Tools of the Trade

Jonathan Taylor

  Pointing irons
  A selection of 19th and early 20th century pointing irons and a quirk (top right) at the Bursledon Brickworks Conservation Centre. Quirks are used for raking out.

It is astonishing how few of the building contractors who work with historic buildings have the expertise required to work with lime mortars. The contractors and specialist craftsmen included on this website represent only a fraction of the industry, and most building contractors employed to work on old and historic buildings are unqualified to work in conservation. Despite the growing number of excellent information resources, coverage of the subject on radio and TV, tireless promotion by bodies such as SPAB, and the availability of excellent training, few contractors are even aware of the potential damage caused to traditionally-built structures by Portland cement-rich mortars and modern working practices.

The problem with modern Portland cement mortars is that they are much less flexible and porous than traditional lime-based mortars. A modern masonry wall is therefore relatively rigid and where large areas of brick or stone are required, special expansion joints have to be incorporated to allow for thermal expansion. A traditional masonry wall is more flexible, the movement being absorbed by the mortar itself, and there is no need for special expansion joints. Problems often occur where an old wall requires repointing. This is necessary where the exposed mortar has been eroded by the weather or where its cohesion has been lost and it is crumbling. It involves raking or hacking out areas of failed mortar to a certain depth and refilling with fresh mortar. If a non-specialist contractor is employed, the wall will almost invariably be repointed using a hard mortar of sand and cement. The result is that the once-flexible wall is now rigidly bound at its face only, introducing considerable stress on a thin layer of stone or brick. If the mortar is stronger than the stone or brick, the face of the stone or brick will eventually break up under normal environmental pressures.

The arguments in favour of using lime are compelling. However, the skills required for the use of lime, particularly where the repair of old masonry is concerned, are not the same as those required on most modern building sites. Builders need to take the time to learn new skills and techniques, and to familiarise themselves with a different range of materials and tools.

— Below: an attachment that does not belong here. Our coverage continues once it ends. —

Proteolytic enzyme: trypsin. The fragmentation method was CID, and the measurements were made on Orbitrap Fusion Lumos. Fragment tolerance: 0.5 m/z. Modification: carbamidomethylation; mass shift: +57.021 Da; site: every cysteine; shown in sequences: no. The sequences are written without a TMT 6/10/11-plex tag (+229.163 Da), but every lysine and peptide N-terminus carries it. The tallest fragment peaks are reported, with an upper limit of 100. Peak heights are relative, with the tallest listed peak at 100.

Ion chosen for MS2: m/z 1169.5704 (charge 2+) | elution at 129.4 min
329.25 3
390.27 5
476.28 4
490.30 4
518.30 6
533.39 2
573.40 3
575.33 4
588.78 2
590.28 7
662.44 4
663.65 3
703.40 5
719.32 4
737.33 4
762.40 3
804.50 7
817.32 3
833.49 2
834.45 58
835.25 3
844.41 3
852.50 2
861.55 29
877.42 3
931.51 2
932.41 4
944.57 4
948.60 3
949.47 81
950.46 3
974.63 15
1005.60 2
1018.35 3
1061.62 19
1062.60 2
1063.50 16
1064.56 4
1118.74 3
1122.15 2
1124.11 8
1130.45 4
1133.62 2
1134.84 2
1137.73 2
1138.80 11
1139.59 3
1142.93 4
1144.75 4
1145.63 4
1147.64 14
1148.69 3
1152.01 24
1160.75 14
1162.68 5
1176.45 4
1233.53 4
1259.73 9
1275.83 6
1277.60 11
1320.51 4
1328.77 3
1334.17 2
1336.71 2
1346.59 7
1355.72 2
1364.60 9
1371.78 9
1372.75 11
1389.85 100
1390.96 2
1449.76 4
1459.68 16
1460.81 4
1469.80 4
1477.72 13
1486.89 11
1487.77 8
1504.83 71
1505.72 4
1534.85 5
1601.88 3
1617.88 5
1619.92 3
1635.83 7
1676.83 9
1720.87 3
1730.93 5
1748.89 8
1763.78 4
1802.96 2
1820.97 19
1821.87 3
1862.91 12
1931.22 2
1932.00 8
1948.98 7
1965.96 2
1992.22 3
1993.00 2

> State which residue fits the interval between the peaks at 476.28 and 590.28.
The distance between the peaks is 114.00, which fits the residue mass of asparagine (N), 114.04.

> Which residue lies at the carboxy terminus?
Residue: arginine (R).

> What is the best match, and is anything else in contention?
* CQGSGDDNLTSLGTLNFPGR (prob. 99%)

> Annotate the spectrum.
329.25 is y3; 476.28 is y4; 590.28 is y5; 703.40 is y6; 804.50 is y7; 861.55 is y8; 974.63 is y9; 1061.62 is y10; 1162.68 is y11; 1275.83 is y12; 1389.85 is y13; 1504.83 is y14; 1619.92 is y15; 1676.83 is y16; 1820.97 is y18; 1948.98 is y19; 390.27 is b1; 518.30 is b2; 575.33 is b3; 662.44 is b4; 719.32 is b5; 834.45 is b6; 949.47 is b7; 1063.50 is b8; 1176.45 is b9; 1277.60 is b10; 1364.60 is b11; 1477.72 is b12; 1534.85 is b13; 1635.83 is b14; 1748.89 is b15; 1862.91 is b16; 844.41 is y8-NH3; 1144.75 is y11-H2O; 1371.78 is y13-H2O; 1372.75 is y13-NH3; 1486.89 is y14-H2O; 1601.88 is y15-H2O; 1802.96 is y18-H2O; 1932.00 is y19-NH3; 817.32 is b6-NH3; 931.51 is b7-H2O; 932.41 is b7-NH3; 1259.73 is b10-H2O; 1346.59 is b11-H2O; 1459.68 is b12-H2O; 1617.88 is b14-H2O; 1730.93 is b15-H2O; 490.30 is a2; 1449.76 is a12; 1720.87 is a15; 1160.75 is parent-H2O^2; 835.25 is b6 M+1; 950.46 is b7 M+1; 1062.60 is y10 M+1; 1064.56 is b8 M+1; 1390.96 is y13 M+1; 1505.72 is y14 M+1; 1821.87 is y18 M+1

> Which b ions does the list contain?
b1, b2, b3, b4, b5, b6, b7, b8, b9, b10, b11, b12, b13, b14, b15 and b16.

Before repointing can commence, any crumbling mortar must be raked out, leaving areas where the mortar remains sound. As a very thin layer of mortar might not adhere, the joints should be cleared of all mortar to a depth that is significantly greater than its width – BRE guidance for all but the narrowest of joints is that the depth should be twice as great as the width of the joint.

The skill requirement for raking out should not be underestimated; it is all too easy to remove the edges of stone and bricks. Traditional lime mortars are relatively soft and should be raked out by hand with a sharp instrument. A simple spiked instrument should suffice, although where the mortar is sound it may be necessary to use a sharp chisel or flat bladed quirk. However, if a lime mortar is sound, the question that must be asked is whether it is necessary to remove it. Whatever instrument is chosen, it is most important that it cannot jam in the joint, damaging the arrises. Only its handle may be wider than the narrowest part of the joint.

Portland cement rich mortar can be almost impossible to remove without damaging stone or brick, and the benefits of removing it must be carefully considered against the risks before undertaking this challenge. Power tools may speed up the removal but they can also quickly damage the original masonry, and their use should be avoided. However, where cement is hard and stubborn, and is causing visible damage to the masonry, there may be no alternative. The power tools available include pneumatic chisels and rotary mortar rakers. These tools, used without due care and attention, can result in neat, regular joints of a very different character from the original, by failing to respect irregularities in the joints of the original stone or brickwork. Pneumatic chisels are arguably the safest form of mechanical aid, since they operate in much the same manner as hand tools, but with all these aids, in the wrong hands problems can arise.

  A roller pan mortar mixer (Photo: Multi Marque)